* International Futures – This site provides resources for students looking for international experience as well as for international students studying in the UK
Internships: How to protect your rights January 28, 2013Posted by Andrew Falconer in : Right side of the Law , add a comment
Guest blogger Nick Branch explores the issues:
In this challenging economic climate graduates are fighting it out for a limited number of jobs against ever more qualified rivals. Internships therefore stand out as a great way to boost a CV, adding much needed experience to academic qualifications.
Indeed, the modern popularity of internships was recently highlighted by a YouGov poll for the National Union of Students that showed that one in five young adults aged 18 to 24 had completed an internship, compared to just 2-3% of those aged over 40.
And yet internships are making the news at the moment for all the wrong reasons. This week MP Hazel Blears launched a Private Member’s Bill in parliament to ban the advertising of long-term unpaid internships.
Many unpaid internships have previously been ruled unlawful by the courts because they contravene National Minimum Wage legislation. The new bill introduced by the Labour MP seeks to end the practice of advertising such posts, effectively outlawing them entirely.
Unpaid internships are seen to exploit budding young workers, who in many cases feel they have no choice but to work for free in order to boost their job prospects. They have also been criticised because they favour those from wealthier backgrounds who can afford to work for free for long periods, supported by their families or savings.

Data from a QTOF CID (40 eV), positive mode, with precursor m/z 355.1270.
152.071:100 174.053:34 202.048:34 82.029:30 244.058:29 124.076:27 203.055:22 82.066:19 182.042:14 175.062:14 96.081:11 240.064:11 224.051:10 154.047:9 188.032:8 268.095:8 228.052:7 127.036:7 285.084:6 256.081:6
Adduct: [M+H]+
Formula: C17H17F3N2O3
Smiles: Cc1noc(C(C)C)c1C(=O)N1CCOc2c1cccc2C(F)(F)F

Unpaid internships are particularly prevalent in the ‘in demand’ industries including the media, finance, fashion, and ironically, politics.
At present though, there is no law against unpaid internships per se. Instead courts have tended to find that certain unpaid internship posts are in violation of National Minimum Wage law, because the interns are being asked to carry out a role that equates them to ‘workers’. In these circumstances the courts have tended to award compensation equivalent to the amount the intern should have been paid.
Factors that are relevant in the determination of whether an internship post should be paid include the hours the intern is required to attend the place of work, the supervision they receive, the type of tasks they are being asked to complete and the value of those tasks to the business.